The Mercedes F600 brings the future of the motor car a step closer
Our first taste of the F600 proved the new Mercedes is a fascinating demonstrator, and one that brings the future of the motor car a step closer. Global production of hydrogen is 45 million tonnes annually, and it’s thought about a million gas-powered cars could run for a year on only one per cent of that. We may not be filling up with hydrogen just yet but, as the F600 proves, it won’t be long until we can.
There’s a sense of expectation in the faces of the German engineers pulling the covers off the angular body of the priceless F600 Hygenius. This the first chance for Mercedes’ most secretive employees to confirm that the car they built for last October’s Tokyo Motor Show is more than just a lump of clay; it’s an incredible piece of technology, too.
To prove it beyond doubt, the people removing the disguise are also set to take the car on the road – and Auto Express is the first magazine to join them.
Aimed at the likes of Honda’s stunning FCV concept (also revealed at the Tokyo exhibition), the one-off, hydrogen-powered Mercedes is so valuable we have to take the passenger’s chair. But that doesn’t mean our test will be limited to the carefully sculpted interior and distinctive seating.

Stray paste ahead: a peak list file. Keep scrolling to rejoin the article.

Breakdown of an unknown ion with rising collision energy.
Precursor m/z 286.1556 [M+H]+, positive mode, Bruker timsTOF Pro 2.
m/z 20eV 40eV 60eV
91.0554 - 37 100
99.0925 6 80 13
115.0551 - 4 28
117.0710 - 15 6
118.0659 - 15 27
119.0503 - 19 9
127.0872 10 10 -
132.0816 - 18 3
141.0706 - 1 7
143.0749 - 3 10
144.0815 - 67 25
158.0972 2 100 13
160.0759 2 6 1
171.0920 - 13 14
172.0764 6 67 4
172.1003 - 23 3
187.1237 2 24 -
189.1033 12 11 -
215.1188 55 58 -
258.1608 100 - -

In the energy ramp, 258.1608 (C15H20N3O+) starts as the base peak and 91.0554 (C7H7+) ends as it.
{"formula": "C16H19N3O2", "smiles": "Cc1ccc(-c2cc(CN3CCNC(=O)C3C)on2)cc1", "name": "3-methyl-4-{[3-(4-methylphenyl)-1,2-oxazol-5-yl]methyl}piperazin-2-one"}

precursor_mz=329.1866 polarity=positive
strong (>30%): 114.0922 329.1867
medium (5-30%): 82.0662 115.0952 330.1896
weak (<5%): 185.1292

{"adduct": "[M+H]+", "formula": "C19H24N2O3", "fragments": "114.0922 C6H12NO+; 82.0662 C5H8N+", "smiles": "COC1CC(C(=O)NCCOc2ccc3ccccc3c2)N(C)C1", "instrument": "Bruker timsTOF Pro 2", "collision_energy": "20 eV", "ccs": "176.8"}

In the metal, the car is oddly beautiful. Its sharp bodywork catches the light, while the airy cabin, with its huge glass area, resembles a futuristic take on the Renault Espace.
But the most spectacular achievement is the space. Due to the size of the com-pact hydrogen fuel cells, not an ounce of room goes unused. Passenger space extends nearly from corner to corner.
The seats have clever floor mounts so they can spin round or be shunted back and forth. Those in the front can face the rear, or even slide right into the back of the cabin. Even from the passenger’s seat, it’s easy to see that the F600 isn’t only well put together – it’s relaxing to drive, too.
The Mercedes purrs away from the line effortlessly, and its electric motors hold enormous reserves of torque. A strong new battery is in part responsible for the performance, because it reduces the demands placed on the fuel cell itself. Parking and low-speed manoeuvres are executed using only the battery, as in the Toyota Prius.
Another special invention is a small hydrogen ‘turbocharger’ reputed to be the first of its type. It forces more gases through the engine, upping power.
The performance figures are interesting. The experts say the F600 converts nearly 59 per cent of its hydrogen fuel into forward motion, which means the unit is a match for a petrol engine in terms of energy efficiency. It has a 248-mile range, covers 0-60mph in 11.7 sec-onds and hits a top speed of 105mph.
If you ignore the radical cabin, it’s more like a normal car than we expected. But the F600 is in the early stages of development, so don’t place an order yet. You could be in for quite a wait.